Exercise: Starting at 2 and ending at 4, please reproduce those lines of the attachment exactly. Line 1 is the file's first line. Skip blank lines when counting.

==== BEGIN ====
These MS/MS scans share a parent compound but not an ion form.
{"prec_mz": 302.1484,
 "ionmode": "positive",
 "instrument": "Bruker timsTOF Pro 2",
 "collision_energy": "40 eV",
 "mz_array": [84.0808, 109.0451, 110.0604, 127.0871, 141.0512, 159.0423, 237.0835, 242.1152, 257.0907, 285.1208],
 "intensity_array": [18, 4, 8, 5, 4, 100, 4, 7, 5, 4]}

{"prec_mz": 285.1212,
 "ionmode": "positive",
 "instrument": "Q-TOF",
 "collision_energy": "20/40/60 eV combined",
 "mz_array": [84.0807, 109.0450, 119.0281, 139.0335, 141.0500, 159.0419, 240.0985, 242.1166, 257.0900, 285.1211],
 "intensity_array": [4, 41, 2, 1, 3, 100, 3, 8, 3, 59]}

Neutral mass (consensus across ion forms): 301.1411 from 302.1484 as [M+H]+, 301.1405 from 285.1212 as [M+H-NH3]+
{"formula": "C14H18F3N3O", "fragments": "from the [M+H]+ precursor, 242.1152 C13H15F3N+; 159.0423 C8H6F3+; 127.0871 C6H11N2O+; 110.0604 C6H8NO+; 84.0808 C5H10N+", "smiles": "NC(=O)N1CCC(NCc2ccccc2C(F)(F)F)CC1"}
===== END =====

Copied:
{"prec_mz": 302.1484,
 "ionmode": "positive",
 "instrument": "Bruker timsTOF Pro 2",